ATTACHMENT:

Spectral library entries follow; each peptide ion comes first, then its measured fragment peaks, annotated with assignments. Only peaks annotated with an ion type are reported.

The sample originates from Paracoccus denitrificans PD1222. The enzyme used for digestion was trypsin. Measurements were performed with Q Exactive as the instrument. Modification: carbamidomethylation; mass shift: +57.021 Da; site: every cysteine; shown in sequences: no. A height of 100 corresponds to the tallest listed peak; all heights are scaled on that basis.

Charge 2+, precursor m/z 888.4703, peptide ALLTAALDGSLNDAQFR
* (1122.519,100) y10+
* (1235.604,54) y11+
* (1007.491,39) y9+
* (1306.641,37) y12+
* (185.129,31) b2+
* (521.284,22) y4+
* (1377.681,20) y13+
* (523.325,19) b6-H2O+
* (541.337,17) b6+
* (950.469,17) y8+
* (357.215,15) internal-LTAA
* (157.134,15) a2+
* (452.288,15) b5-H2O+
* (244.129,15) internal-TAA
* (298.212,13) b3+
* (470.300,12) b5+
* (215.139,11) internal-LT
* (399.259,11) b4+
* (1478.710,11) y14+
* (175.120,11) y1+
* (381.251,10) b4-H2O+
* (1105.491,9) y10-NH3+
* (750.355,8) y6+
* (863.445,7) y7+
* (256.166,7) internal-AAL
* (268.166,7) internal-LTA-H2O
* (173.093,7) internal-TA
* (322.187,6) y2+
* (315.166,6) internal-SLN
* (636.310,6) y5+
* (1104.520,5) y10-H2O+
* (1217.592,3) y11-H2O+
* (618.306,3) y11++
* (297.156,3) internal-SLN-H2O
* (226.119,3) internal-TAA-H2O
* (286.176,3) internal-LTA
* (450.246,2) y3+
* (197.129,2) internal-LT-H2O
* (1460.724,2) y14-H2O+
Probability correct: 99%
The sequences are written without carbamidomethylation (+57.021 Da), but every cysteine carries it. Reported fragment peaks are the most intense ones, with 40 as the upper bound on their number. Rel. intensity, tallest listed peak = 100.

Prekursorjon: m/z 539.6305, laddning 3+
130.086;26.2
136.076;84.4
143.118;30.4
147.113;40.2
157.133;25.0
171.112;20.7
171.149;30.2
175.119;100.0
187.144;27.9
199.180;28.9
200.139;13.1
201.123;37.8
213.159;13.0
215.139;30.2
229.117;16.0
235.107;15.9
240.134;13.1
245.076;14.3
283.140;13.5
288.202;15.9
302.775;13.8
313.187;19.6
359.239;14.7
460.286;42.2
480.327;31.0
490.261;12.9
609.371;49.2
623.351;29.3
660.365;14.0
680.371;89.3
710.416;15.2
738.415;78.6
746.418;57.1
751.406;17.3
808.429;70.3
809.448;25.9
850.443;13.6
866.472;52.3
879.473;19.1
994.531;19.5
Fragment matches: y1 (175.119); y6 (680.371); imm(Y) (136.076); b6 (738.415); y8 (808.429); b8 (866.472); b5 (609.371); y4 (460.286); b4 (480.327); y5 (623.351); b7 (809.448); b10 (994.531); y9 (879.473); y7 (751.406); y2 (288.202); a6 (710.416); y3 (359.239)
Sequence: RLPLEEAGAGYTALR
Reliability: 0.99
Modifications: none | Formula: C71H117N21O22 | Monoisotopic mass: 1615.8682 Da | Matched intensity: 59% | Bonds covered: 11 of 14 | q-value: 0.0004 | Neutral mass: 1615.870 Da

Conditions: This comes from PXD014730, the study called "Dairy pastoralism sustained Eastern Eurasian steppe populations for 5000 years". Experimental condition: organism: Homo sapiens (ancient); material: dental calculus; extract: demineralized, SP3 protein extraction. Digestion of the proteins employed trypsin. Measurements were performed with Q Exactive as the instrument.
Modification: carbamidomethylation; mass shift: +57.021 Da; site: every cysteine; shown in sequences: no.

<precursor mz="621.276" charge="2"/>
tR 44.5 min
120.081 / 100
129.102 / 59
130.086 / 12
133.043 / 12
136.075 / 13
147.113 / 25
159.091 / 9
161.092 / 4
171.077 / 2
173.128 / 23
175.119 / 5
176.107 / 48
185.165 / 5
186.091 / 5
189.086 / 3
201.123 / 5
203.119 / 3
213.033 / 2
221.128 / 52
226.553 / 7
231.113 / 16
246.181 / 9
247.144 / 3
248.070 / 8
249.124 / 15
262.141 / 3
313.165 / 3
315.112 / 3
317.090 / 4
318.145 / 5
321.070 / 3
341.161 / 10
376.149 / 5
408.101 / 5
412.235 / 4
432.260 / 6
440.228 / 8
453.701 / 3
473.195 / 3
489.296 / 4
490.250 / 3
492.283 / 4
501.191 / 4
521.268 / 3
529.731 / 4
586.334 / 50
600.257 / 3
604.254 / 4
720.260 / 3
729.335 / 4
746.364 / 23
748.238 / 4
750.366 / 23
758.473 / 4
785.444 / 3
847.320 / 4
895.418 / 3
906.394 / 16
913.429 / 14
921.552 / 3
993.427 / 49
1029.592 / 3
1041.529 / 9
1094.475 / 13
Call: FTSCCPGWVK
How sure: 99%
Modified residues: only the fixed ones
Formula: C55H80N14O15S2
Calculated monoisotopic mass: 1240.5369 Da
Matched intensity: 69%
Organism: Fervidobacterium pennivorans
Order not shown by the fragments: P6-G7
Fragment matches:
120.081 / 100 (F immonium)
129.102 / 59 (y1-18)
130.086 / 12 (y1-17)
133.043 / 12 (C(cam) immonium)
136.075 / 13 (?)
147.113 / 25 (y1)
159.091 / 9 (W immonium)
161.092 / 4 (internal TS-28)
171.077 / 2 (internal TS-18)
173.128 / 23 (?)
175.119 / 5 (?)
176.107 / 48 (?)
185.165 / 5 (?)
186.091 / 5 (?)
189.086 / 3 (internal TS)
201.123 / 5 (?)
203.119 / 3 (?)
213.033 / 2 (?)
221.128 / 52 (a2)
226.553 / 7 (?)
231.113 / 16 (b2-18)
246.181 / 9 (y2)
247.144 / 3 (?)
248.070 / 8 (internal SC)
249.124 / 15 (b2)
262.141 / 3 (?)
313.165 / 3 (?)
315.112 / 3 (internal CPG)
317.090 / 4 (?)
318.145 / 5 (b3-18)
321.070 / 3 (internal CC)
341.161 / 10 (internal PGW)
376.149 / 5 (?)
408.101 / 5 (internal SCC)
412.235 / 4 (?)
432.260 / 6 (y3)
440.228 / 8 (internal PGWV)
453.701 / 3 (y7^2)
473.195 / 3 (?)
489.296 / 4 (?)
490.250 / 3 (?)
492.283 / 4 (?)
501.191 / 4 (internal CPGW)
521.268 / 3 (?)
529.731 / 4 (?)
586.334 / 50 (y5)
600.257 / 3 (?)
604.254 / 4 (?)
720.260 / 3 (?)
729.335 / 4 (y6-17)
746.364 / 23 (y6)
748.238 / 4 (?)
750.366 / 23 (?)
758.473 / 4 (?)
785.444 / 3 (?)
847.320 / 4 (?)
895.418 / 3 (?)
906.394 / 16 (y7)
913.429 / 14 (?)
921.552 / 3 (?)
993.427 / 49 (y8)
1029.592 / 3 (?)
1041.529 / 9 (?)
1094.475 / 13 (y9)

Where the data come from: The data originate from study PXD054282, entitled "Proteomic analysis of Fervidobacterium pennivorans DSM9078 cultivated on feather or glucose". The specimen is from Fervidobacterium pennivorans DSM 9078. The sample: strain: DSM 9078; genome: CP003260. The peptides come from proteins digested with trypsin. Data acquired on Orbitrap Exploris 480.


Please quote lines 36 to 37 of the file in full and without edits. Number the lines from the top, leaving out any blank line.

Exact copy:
* (618.306,3) y11++
* (297.156,3) internal-SLN-H2O